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Bitcoin:

Bitcoin Network Difficulty and Halving

It is a controversial matter on how exactly we can classify Bitcoin. Is it some kind of currency, a payment, an asset class, a store of value or a network? Well good news! It’s much easier to define Bitcoin than you think. It’s basically a software. Do not be tricked by the images of shiny coins with Bitcoin’s symbol on them. It is a purely digital phenomenon and a set of processes and protocols. It is also the most successful attempt to create a virtual money system through the usage of cryptography (the making and breaking of codes) among hundreds.

The Network

The bitcoin network is a type of peer-to-peer payment network which operates using a cryptographic protocol. In this network, the users send and receive the units of currency, which is known as bitcoin or BTC. This is done by broadcasting some digitally signed messages to the bitcoin network by the use of bitcoin’s cryptocurrency wallet software. All of the transactions are recorded in a distributed and duplicated database which is available to the public with consensus being achieved by a system of proof-of-work known as mining. The said designer of bitcoin, Satoshi Nakamoto, claims that the design and coding of this cryptocurrency started back in 2007 and the full project was released to the public in 2009 as an open source software.

Bitcoin network does not require an insane structure to share the transactions. Even an ad hoc decentralized network consisting of volunteers would suffice. The said messages are broadcasted on a best effort basis and the nodes are able to leave and reconnect to the network whenever they want. Upon re-joining, the nods download and verify all the new blocks from the other nodes in order to complete their local duplicate of the database also known as the blockchain.

Bitcoin Difficulty

Difficulty in cryptocurrencies refers to measuring how difficult mining a block of said cryptocurrency in a blockchain actually is. A higher difficulty means additional computing power is required for the cryptocurrency such as Bitcoin in order to verify the transactions entered on the blockchain. For a more thorough explanation, Cryptocurrency difficulty is the parameter Bitcoin and the rest of the cryptocurrencies use in order for the average time between each block to be kept steady while the network’s hash power changes. Cryptocurrency difficulty is considered as an important parameter for a high difficulty may help secure the cryptocurrency’s blockchain network in case of malicious attacks.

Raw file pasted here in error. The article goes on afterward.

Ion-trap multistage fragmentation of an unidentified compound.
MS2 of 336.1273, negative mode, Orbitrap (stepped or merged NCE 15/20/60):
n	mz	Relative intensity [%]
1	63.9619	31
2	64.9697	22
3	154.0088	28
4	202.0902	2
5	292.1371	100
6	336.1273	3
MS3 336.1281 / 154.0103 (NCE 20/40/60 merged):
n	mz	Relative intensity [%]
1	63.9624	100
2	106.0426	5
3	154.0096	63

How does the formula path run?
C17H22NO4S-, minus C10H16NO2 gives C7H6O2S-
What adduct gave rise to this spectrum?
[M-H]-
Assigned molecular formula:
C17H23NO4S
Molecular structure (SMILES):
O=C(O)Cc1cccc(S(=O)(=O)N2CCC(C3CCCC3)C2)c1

In Bitcoin’s system, miners (the people running Bitcoin’s software on their computers) compete with each other to find a new block while adding the most recent batch of data to the blockchain. When enough transactions are verified, there will be a new block added to the chain. The miners will be paid a certain amount for their efforts (or none). Of course, there are some other requirements before they are able to receive the said fee if any at all. The amount of time needed for a new block to be found is subject to 2 things. Level of difficulty and chance.

Halving

Bitcoin halving, as the name suggests, is basically halving the rewards acquired for the process of mining it after every 210,000 of blocks have been mined. By this type of mining rewards reduction as more blocks get mined, bitcoin makes sure the amount of bitcoin which is currently in the cycle does not suffer a dramatic increase.

How does halving work?

So, as was mentioned before, each set of 210,000 bitcoin blocks that is mined, halves the actual reward given to the miners. Back in bitcoin’s early days, 50BTC was the reward for the first set of 210,000 bitcoin blocks. As time went, more blocks got mined and as a result more bitcoins entered the cycle. In 2012, the first batch of 210,000 blocks were mined and to control the bitcoins in circulation, the reward got cut in half. 4 years later, the second batch of blocks were also mined and by 2016, the reward was cut again to 12.5BTC. The last and latest halving took place last year in May. So, upon the mining of 630,000 bitcoin blocks in total – i.e. The third batch of 210,000 blocks – in 2020, the reward, as of current time, is 6.25BTC per bitcoin block.

From the last 3 halvings, we can understand that for a whole set of 210,000 blocks to be mined, roughly 4 years is needed. So, it’s safe to assume that bitcoin halving takes place every 4 years. With that said, the next halving is thought to occur in 2024.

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